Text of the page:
The researchers created a glioma, or brain tumor, and the network of blood vessels that surrounds it. In a series of experiments, the team showed that iron-oxide nanoparticles ferrying the chemical tumstatin penetrated the blood vessels that sustain the tumor with oxygen and nutrients. The iron-oxide nanoparticles are important, because they are readily taken up by endothelial cells and can be tracked by magnetic resonance imaging.
Previous experiments have shown that tumstatin was effective at blocking endothelial cell growth in gliomas. The tests by the Brown researchers took it to another level by confirming, in a 3-D, living environment, the iron-oxide nanoparticles’ ability to reach blood vessels surrounding a glioma as well as tumstatin’s ability to penetrate endothelial cells.
“The 3-D glioma model that we have developed offers a facile process to test diffusion and penetration into a glioma that is covered by a blood vessel-like coating of endothelial cells,” said Don Ho, a graduate student in the lab of chemistry professor Shouheng Sun and the lead author of the paper in the journal Theranostics. “This assay would save time and money, while reducing tests in living organisms, to examine an agent’s 3-D characteristics such as the ability for targeting and diffusion.”
The tissue model concept comes from Jeffrey Morgan, a bioengineer at Brown and a corresponding author on the paper. Building on that work, Ho and others created an agarose hydrogel mold in which rat RG2-cell gliomas roughly 200 microns in diameter formed. The team used endothelial cells derived from cow respiratory vessels, which congregated around the tumor and created the blood vessel architecture. The advantage of a 3-D model rather than Petri-dish-type analyses is that the endothelial cells attach to the tumor, rather than being separated from the substrate. This means the researchers can study their formation and growth, as well as the action of anti-therapeutic agents, just as they would in a living organism.
“You want to see nanoparticles that diffuse through the endothelial cells, which is lost in 2-D because you just have diffusion into media,” Ho said.
Other 3-D tissue models have been “forced cell arrangements,” Ho said. The 3-D glioma model, in contrast, allowed the glioma and the endothelial cells to assemble naturally, just as they would in real life. “It more clearly mimics what would actually happen,” Ho explained.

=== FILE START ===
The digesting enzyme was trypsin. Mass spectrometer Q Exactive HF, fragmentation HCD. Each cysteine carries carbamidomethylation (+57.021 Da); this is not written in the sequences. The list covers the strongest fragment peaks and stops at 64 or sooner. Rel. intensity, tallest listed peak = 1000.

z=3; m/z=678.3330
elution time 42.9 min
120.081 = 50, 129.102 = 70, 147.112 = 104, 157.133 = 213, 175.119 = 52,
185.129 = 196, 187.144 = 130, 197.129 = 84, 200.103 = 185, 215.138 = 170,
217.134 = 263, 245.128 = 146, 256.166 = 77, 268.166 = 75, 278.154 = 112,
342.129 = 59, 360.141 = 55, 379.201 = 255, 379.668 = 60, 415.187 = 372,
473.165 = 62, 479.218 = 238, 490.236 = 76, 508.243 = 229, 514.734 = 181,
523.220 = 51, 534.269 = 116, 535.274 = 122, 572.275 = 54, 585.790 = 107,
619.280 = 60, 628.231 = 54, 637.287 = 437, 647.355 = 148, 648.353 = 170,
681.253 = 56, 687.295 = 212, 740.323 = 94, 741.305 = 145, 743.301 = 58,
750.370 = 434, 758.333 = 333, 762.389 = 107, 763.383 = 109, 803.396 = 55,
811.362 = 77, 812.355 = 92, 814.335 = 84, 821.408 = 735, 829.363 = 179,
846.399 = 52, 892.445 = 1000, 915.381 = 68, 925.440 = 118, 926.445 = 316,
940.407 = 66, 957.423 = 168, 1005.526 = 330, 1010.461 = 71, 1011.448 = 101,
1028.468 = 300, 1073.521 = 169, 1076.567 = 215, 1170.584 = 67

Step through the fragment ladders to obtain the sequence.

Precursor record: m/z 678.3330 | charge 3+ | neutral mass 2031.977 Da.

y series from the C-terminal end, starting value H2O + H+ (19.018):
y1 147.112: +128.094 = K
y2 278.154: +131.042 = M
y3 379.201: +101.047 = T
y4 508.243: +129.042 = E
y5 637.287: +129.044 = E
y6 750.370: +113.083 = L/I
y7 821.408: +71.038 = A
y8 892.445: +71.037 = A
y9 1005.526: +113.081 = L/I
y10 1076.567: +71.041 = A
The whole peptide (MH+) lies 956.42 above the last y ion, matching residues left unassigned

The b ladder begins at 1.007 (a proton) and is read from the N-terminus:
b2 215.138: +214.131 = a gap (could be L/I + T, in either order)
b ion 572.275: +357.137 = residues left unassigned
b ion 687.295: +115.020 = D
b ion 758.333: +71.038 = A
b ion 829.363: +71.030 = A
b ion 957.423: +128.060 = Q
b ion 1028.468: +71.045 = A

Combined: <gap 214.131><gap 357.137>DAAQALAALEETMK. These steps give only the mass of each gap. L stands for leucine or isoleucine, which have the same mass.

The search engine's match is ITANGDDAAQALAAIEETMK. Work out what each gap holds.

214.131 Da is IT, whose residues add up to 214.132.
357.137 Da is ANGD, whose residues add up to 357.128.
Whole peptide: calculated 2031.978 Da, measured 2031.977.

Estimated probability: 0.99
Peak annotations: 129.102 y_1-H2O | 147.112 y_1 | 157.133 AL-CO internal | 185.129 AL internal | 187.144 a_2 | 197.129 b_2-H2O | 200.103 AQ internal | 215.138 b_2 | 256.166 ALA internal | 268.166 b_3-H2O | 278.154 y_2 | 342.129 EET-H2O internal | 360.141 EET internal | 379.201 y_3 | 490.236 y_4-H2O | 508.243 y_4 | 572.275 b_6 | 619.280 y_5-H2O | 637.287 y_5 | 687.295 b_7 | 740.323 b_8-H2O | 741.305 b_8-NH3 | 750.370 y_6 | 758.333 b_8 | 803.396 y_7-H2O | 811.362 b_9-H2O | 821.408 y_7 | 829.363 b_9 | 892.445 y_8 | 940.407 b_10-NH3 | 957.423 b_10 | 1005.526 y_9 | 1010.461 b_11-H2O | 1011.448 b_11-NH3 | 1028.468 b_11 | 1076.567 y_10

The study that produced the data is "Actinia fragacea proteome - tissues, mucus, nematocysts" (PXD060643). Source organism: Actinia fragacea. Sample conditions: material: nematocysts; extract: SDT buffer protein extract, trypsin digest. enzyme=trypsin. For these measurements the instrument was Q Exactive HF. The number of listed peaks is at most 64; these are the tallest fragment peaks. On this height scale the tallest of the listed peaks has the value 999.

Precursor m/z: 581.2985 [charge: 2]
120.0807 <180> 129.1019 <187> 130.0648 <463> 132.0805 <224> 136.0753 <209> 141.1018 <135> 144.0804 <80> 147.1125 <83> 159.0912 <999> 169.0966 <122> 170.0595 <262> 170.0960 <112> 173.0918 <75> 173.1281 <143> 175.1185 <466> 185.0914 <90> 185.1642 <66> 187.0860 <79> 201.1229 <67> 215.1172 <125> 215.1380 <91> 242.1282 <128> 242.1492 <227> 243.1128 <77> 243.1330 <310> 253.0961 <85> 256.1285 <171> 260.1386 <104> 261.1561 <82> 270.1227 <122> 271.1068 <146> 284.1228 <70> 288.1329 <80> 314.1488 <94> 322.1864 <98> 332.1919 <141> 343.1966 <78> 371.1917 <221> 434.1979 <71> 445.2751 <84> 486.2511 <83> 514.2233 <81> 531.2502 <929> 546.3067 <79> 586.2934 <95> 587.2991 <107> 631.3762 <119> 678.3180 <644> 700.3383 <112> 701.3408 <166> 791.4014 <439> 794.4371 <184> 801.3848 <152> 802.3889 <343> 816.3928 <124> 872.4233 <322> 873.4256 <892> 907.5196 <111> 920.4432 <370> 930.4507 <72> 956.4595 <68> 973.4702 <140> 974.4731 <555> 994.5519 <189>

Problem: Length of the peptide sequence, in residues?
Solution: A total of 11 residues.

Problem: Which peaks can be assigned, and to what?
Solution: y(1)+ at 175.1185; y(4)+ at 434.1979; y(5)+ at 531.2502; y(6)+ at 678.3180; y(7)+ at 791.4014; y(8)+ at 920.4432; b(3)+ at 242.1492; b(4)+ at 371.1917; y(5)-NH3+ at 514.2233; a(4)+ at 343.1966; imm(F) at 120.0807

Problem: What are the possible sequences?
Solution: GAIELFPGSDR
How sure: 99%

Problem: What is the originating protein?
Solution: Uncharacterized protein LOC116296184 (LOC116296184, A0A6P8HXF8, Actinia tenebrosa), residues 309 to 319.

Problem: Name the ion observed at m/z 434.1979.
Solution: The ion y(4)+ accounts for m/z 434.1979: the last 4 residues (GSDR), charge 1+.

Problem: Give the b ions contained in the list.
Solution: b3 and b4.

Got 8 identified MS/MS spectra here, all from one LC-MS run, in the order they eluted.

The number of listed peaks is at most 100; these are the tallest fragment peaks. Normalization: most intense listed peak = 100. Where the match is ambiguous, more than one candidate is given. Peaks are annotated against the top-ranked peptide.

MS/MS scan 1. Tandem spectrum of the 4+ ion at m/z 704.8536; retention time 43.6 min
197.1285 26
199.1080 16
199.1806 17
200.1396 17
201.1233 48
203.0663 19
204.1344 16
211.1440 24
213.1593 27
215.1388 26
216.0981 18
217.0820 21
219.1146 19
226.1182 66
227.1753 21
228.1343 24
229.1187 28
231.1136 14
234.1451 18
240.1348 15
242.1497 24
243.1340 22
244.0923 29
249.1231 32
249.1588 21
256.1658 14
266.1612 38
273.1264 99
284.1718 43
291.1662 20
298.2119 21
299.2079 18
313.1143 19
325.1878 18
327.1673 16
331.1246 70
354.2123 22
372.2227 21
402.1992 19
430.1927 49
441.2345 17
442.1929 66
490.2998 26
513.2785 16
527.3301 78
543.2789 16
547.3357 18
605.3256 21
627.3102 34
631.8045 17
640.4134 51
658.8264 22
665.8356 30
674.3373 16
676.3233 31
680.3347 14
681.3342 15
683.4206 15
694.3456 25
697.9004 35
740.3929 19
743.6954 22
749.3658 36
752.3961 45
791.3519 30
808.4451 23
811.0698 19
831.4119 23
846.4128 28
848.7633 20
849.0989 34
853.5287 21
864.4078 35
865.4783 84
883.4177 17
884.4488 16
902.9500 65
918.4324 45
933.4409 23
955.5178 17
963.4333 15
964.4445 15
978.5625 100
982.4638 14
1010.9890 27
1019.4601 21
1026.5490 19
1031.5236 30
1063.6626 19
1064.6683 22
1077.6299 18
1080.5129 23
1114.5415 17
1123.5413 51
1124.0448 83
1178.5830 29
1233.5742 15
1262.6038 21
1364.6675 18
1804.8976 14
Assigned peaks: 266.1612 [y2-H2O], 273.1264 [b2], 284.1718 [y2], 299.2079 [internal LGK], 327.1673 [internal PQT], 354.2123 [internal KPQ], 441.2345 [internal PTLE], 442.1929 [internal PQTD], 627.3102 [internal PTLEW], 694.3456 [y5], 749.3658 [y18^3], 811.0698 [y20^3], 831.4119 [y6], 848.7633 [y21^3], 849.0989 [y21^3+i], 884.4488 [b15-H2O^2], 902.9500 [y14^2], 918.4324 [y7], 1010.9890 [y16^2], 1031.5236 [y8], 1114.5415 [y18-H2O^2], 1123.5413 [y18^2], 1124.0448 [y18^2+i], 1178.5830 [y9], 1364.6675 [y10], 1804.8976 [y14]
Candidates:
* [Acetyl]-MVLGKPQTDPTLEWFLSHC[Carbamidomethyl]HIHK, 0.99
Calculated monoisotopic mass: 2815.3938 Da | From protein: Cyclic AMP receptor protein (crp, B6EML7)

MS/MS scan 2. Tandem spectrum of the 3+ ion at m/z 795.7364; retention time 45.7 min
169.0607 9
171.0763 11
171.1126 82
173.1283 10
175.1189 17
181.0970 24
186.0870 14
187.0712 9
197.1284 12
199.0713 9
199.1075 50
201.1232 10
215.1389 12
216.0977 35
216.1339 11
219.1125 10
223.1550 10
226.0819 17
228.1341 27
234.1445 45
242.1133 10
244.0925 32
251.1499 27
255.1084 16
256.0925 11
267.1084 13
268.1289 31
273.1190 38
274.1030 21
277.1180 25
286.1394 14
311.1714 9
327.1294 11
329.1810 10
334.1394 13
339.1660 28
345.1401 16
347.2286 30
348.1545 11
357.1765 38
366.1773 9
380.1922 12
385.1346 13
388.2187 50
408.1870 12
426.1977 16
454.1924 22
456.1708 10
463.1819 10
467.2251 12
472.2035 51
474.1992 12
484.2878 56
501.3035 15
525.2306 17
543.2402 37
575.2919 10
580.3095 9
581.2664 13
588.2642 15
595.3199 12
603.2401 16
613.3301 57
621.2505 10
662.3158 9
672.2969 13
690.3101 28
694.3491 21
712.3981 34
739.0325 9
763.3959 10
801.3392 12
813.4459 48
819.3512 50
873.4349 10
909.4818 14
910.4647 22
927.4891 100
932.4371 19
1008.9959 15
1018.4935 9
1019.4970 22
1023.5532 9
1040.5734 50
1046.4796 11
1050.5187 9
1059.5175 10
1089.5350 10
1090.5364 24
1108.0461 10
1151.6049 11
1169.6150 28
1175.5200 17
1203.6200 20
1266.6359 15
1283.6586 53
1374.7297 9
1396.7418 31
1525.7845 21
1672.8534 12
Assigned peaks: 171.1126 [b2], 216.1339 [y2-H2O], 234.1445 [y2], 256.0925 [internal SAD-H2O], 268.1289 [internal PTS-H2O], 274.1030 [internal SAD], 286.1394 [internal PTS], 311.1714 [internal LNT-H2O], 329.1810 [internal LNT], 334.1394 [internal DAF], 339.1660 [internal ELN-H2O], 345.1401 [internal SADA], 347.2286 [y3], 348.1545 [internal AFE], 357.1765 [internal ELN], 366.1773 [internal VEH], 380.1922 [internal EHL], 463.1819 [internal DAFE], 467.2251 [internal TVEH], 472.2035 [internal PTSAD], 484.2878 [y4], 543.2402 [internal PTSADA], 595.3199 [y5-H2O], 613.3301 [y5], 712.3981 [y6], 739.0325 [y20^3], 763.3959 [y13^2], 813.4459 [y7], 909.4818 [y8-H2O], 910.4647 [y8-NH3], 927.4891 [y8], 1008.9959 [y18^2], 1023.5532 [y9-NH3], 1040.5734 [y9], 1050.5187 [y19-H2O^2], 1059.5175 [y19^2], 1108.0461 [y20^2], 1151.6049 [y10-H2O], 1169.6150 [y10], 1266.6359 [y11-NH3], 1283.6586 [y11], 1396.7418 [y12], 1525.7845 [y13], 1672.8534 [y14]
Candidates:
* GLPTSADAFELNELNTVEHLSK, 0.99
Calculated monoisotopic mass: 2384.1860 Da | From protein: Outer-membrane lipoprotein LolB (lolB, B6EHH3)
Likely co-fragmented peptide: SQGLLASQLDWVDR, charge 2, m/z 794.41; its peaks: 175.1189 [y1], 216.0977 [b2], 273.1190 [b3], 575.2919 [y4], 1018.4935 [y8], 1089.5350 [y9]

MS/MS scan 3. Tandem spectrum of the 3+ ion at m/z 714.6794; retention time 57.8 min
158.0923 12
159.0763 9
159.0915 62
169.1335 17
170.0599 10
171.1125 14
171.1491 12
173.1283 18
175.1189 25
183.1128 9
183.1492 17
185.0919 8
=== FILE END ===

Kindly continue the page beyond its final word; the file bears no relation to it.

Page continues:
The group then attached tumstatin, part of a naturally occurring protein found in collagen, to iron-oxide nanoparticles and dosed the mold. True to form, the nanoparticles were gobbled up by the endothelial cells. In a series of in vitro experiments, the team reported the tumstatin iron-oxide nanoparticles decreased vasculature growth 2.7 times more than under normal conditions over eight days. “The growth is pretty much flat,” Ho said. “There’s no new growth of endothelial cells.” The next step is to test the tumstatin nanoparticles’ performance in the 3-D environment.
“This model has significant potential to help in the testing and optimization of the design of therapeutic/diagnostic nanocarriers and determine their therapeutic capabilities,” the researchers write.
Contributing authors include Nathan Kohler and Aruna Sigdel, in Brown’s chemistry department; Raghu Kalluri, from the Harvard Medical School, who first discovered tumstatin’s anti-blood vessel growth properties; and Chenjie Xu, who earned his doctorate in chemistry at Brown last May and is at Brigham and Women’s Hospital in Boston.
The National Cancer Institute of the National Institutes for Health, the National Science Foundation’s Nanoscale Interdisciplinary Research Teams, the Rhode Island Biotechnology/Biomanufacturing Training Initiative, and the Brown Department of Diagnostic Imaging Fund supported the research.
Morgan has an equity interest in MicroTissues Inc., which specializes in 3-D tissue products.